When a person suffers damages as a result of a breach of contract, he or she has the legal obligation to minimize the effects and losses resulting from the injury. The duty to mitigate works to deny recovery of any part of damages that could have been reasonably avoided. "Reasonably avoided" has no specific definition, but generally means what a reasonable person would do under similar circumstances. An innocent party is not required to take extraordinary efforts or sacrifice any substantial right to avoid losses from a breach of contract.
- A landlord has a duty to mitigate his damages when a tenant breaches a lease. The landlord has a duty to find another tenant, and cannot let the property sit empty for two years and sue the old tenant for back rent.
- An employee who has been wrongly terminated must mitigate his damages by finding another job. He cannot sit around idly and sue the employer for his lost wages.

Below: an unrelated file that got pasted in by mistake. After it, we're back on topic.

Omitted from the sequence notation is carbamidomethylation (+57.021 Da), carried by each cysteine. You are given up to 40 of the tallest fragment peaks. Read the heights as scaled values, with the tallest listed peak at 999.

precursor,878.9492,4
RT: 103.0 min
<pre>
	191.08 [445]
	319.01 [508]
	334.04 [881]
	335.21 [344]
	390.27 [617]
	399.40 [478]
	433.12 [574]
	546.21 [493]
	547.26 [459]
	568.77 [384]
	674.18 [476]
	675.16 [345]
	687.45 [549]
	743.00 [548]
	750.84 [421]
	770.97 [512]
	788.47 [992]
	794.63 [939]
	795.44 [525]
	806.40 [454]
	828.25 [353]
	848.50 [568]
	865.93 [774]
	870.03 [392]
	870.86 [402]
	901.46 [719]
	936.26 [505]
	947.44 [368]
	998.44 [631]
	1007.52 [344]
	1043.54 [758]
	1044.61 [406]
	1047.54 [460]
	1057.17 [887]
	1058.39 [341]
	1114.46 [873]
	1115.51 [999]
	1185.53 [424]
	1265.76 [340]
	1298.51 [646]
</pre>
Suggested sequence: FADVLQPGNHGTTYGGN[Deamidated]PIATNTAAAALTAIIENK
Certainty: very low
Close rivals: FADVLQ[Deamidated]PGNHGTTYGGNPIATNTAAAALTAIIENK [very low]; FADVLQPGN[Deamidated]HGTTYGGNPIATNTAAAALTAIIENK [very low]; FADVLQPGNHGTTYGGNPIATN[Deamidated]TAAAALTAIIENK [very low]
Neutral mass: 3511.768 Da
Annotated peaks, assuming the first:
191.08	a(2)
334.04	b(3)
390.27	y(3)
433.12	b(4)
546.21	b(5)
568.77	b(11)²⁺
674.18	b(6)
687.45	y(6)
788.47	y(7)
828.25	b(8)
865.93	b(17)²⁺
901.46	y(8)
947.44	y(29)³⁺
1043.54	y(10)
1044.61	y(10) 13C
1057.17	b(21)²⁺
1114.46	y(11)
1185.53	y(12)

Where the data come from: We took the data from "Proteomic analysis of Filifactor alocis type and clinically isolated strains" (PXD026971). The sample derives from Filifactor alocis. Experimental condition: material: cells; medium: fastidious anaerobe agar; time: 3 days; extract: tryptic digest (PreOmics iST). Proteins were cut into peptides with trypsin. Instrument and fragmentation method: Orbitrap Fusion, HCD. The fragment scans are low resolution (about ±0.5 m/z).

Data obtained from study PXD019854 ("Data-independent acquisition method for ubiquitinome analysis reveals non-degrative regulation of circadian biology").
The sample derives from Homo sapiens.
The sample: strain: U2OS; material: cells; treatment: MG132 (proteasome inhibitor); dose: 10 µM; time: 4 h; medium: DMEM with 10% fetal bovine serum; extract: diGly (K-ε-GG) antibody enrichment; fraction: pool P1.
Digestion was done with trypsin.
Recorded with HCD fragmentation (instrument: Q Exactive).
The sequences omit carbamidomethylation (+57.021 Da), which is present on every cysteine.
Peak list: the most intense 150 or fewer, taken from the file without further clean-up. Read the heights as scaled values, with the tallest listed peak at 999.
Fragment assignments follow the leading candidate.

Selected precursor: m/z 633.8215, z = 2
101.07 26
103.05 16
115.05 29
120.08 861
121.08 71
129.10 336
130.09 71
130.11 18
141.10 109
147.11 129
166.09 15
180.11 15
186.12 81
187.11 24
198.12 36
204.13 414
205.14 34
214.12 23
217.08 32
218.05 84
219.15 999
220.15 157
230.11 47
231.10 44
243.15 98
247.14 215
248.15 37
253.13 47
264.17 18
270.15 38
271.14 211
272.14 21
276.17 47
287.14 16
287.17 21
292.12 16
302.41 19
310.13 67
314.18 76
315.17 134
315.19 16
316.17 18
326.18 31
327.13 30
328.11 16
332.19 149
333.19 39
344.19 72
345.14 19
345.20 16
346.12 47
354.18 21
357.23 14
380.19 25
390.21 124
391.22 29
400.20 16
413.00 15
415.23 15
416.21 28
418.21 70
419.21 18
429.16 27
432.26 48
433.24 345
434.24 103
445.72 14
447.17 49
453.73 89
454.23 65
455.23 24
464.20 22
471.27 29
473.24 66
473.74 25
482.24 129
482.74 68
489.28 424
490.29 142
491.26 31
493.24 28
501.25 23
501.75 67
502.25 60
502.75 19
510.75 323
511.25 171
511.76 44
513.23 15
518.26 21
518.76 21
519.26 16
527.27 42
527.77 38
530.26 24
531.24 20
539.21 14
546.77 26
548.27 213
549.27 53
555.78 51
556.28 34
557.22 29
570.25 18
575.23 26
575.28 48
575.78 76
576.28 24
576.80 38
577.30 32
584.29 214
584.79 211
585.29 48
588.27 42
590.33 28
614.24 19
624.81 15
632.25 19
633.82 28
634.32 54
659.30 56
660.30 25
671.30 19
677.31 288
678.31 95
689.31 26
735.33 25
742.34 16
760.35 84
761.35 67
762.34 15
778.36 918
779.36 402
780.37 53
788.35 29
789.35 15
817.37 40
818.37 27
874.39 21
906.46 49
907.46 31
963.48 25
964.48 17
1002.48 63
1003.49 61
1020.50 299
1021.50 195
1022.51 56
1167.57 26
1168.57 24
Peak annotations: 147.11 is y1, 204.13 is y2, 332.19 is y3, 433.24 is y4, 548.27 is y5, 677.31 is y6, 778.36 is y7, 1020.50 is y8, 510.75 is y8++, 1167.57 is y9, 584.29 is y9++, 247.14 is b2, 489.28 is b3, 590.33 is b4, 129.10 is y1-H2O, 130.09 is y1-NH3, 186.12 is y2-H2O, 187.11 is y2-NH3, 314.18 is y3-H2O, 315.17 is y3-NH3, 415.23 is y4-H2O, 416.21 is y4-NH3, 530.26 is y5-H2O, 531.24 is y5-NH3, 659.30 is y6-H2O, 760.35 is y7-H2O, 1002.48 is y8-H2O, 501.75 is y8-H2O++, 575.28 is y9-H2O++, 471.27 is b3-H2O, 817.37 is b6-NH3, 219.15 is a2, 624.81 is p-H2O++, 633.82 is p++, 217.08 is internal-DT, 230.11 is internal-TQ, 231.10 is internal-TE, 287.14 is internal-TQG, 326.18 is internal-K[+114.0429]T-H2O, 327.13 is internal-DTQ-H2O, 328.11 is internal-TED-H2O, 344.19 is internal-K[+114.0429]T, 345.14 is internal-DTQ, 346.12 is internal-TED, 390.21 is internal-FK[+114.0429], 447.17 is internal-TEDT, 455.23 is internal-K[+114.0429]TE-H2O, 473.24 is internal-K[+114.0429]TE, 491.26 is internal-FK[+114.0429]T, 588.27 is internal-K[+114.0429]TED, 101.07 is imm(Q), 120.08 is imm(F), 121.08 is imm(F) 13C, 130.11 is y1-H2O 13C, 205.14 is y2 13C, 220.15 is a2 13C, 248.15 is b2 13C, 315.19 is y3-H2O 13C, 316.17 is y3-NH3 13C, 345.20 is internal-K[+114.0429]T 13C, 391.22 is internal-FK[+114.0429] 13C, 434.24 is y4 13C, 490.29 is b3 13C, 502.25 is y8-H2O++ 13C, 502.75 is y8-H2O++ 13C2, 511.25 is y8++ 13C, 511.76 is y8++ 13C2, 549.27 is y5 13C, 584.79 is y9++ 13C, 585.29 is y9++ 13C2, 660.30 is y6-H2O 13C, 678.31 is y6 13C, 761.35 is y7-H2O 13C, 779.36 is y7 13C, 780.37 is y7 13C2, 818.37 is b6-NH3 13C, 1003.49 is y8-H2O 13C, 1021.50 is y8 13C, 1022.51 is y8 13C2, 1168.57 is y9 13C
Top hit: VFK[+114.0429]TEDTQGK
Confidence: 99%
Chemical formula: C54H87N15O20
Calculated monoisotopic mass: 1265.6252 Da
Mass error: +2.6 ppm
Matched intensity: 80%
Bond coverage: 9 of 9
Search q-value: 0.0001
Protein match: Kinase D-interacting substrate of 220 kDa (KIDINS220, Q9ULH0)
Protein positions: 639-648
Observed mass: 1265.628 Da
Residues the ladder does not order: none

- The seller of a good must mitigate his damages by trying to resell them after a buyer has breached the contract. For example, when a buyer of live lobsters breaches a contract, the seller must try to resell the lobsters. He cannot let them die and then sue the buyer for damages.
- A creditor must mitigate his damages when a debtor breaches. For example, if a debtor breaches on his car loan, the creditor must mitigate by attempting to sell the car. He cannot keep the car and sue the debtor for damages.
The duty to mitigate will almost always come up in determining your right to recover damages. A business attorney can help explain the law and your rights. Additionally, an attorney can give advice on what to do to preserve your claim.